At a time when most Americans believe there is more poverty in the United States, many question the effectiveness of government anti-poverty programs and believe they cause more of the problem they're supposed to lessen.
A new Rasmussen Reports national telephone survey shows that 45% of American Adults think current government anti-poverty programs actually increase poverty in America. Only 18% say these programs decrease poverty, while 24% say they have no impact. Another 14% are undecided. (To see survey question wording, click here.)
Those figures are virtually unchanged from last September when the U.S. Census Bureau released findings showing increased poverty in America.
Only 24% of Americans believe government programs designed to help get people out of poverty are at least somewhat effective, and that's down nine points from 33% in September. Seventy-one percent (71%) say these programs are not effective. Those figures include just three percent (3%) who say the programs are Very Effective in fighting poverty and 23% who say they are Not At All effective.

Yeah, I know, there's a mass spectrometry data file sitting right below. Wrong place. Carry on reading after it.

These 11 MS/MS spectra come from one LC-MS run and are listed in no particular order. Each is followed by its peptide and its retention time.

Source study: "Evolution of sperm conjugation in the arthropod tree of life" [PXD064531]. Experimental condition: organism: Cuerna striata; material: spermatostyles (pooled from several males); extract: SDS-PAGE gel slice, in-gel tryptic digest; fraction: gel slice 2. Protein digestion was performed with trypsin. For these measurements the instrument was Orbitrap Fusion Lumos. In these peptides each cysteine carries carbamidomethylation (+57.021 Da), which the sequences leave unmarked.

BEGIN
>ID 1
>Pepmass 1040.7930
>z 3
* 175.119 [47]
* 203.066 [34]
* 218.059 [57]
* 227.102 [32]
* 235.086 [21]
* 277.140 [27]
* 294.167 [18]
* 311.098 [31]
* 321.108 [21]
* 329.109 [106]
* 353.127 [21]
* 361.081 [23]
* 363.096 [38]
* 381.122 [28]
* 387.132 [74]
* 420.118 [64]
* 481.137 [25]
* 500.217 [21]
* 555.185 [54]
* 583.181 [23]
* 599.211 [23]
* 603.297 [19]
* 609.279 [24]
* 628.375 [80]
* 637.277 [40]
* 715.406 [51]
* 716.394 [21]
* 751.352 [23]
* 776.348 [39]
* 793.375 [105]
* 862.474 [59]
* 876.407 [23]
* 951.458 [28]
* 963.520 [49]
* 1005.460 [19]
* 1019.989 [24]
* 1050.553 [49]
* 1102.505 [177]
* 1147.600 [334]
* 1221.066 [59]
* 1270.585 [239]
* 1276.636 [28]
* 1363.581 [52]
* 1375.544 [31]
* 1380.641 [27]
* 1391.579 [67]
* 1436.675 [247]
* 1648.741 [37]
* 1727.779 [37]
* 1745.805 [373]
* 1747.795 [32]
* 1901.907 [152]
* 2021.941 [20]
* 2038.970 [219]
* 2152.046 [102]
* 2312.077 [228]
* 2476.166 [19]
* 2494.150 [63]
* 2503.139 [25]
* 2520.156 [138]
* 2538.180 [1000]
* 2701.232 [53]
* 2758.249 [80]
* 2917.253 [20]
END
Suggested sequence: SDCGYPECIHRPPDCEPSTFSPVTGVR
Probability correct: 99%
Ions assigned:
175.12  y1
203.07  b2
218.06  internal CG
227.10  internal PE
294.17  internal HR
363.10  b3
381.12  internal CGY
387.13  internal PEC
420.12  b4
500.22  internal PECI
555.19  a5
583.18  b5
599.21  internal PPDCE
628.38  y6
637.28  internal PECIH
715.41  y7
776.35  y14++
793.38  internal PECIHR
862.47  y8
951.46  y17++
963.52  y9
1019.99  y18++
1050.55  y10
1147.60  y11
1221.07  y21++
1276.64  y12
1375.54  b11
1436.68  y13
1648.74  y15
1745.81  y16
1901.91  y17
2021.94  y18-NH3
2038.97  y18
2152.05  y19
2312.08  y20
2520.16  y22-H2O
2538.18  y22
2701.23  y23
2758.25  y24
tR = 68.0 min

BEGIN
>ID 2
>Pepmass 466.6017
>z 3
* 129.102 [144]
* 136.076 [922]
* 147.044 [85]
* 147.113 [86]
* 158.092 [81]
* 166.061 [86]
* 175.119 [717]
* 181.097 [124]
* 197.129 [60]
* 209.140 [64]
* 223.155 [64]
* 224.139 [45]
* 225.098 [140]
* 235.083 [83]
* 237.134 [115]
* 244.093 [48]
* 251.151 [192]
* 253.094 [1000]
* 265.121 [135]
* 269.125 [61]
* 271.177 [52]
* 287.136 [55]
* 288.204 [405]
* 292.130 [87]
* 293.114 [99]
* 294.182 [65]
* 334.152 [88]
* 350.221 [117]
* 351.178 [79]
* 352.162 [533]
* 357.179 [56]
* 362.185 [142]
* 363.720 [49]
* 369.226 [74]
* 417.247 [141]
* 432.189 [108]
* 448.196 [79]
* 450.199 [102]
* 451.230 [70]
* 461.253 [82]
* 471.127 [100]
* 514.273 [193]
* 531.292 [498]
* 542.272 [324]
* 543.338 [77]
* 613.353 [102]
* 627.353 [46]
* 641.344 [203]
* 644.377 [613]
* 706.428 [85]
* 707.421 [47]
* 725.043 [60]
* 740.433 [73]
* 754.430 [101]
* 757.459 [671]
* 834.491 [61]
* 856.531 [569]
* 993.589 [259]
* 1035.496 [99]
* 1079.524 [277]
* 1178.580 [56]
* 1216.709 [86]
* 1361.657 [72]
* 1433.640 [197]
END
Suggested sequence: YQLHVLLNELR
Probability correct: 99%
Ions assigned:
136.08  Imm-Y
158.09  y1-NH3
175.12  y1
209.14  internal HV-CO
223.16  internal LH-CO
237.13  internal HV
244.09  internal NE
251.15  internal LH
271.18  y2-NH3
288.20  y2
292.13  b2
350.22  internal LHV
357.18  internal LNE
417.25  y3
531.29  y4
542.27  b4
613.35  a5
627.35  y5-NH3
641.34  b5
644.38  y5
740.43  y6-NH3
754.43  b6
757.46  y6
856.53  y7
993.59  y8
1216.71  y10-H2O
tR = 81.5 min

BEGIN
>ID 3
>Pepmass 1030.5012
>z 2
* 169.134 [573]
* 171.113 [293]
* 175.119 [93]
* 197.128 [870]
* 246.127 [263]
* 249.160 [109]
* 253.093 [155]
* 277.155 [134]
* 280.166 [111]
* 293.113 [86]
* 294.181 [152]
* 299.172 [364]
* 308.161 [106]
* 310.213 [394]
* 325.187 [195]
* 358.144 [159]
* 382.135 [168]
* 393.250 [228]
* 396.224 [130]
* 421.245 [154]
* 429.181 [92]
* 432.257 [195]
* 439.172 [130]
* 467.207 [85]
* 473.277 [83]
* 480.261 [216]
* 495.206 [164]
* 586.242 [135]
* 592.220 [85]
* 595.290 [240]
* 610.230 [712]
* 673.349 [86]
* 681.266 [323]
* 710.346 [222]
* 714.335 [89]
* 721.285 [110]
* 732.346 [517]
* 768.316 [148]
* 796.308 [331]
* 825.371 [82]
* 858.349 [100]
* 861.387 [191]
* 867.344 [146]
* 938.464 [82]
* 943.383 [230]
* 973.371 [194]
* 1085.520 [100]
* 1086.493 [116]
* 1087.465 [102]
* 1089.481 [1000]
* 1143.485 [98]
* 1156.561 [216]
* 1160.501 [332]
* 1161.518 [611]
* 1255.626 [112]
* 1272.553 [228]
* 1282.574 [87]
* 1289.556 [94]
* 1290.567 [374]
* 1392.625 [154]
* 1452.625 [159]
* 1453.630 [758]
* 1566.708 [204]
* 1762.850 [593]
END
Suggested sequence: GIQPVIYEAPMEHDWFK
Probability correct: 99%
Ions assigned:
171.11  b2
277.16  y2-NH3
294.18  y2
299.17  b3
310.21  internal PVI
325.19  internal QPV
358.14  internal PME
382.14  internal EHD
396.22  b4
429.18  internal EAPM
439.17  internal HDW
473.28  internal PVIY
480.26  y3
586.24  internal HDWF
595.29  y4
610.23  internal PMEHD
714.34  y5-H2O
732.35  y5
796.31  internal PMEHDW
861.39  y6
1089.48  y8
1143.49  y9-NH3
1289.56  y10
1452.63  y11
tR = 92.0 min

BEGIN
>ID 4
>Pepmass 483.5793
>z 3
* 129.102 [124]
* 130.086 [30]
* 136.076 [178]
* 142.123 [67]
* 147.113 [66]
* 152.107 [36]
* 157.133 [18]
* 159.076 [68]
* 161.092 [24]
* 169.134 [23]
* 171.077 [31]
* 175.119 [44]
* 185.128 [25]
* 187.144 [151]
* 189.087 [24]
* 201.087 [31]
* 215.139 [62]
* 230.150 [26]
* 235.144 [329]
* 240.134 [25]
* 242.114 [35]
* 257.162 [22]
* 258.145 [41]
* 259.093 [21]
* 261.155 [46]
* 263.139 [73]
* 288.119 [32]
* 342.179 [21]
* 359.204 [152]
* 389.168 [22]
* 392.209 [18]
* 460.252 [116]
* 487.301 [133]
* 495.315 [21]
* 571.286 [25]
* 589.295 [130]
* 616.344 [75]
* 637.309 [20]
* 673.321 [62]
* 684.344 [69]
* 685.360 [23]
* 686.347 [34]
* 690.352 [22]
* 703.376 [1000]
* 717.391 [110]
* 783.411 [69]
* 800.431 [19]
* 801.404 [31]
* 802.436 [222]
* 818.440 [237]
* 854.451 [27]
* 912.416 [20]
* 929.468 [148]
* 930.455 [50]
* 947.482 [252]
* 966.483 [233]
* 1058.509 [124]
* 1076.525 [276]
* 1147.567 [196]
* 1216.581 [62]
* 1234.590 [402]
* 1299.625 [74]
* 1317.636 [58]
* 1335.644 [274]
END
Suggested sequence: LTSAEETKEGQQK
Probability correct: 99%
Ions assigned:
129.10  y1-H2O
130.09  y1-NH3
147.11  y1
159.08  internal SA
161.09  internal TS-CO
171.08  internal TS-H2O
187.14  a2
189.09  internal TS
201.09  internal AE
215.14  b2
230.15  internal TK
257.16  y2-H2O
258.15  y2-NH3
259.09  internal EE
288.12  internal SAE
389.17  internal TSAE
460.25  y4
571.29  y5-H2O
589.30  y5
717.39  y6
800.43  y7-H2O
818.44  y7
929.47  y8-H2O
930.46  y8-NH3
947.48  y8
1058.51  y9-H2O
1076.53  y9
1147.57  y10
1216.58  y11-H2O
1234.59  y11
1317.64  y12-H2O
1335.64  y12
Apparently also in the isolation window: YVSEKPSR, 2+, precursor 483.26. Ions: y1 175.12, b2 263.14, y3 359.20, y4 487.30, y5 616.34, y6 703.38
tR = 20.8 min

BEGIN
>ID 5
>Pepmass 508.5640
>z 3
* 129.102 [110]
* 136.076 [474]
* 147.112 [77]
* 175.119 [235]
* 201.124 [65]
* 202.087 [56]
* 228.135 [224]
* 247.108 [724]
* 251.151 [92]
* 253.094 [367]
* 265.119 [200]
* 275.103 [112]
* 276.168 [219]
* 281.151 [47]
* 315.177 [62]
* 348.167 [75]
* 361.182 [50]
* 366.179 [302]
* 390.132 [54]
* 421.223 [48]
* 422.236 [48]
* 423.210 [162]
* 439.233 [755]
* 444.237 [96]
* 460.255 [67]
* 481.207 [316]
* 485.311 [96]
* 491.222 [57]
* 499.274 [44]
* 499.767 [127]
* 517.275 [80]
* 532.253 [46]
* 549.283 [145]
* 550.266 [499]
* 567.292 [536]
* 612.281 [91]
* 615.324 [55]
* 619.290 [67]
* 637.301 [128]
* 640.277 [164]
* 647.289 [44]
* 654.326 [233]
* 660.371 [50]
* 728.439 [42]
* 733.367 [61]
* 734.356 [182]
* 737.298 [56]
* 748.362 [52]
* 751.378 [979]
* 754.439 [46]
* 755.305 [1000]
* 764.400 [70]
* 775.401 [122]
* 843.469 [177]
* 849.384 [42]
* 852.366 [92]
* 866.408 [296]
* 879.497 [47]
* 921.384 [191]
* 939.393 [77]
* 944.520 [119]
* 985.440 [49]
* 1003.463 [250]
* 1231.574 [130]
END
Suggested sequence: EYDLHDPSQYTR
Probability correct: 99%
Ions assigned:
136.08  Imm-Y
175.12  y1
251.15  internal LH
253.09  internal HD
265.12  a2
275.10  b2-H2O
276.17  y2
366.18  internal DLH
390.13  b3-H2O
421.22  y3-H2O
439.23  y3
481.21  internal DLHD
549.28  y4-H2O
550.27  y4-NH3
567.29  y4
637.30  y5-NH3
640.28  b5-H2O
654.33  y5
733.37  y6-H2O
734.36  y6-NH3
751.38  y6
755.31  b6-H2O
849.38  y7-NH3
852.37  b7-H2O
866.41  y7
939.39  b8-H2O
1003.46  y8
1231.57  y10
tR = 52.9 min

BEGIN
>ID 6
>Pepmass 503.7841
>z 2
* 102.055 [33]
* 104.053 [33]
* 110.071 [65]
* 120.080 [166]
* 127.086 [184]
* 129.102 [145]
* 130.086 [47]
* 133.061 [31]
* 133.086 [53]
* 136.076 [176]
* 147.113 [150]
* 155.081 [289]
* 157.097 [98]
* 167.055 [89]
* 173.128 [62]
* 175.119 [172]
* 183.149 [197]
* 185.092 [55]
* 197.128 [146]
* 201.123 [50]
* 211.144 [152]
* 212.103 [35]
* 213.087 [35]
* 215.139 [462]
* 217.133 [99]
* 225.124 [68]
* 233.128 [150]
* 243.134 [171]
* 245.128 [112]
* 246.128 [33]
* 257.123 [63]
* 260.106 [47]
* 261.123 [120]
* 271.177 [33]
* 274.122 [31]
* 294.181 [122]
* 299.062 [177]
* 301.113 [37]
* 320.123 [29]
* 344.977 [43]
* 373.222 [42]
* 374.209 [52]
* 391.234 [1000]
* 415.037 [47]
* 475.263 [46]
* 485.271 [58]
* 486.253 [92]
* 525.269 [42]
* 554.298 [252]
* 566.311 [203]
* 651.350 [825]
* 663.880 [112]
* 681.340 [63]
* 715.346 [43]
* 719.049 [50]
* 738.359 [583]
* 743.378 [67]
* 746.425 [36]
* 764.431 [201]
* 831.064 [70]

Perhaps heightening the skepticism is the finding that 69% of adults now believe there are more people living in poverty today than 10 years ago.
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The survey of 1,000 Adults was conducted on April 2-3, 2011 by Rasmussen Reports. The margin of sampling error is +/- 3 percentage points with a 95% level of confidence. Field work for all Rasmussen Reports surveys is conducted by Pulse Opinion Research, LLC. See methodology.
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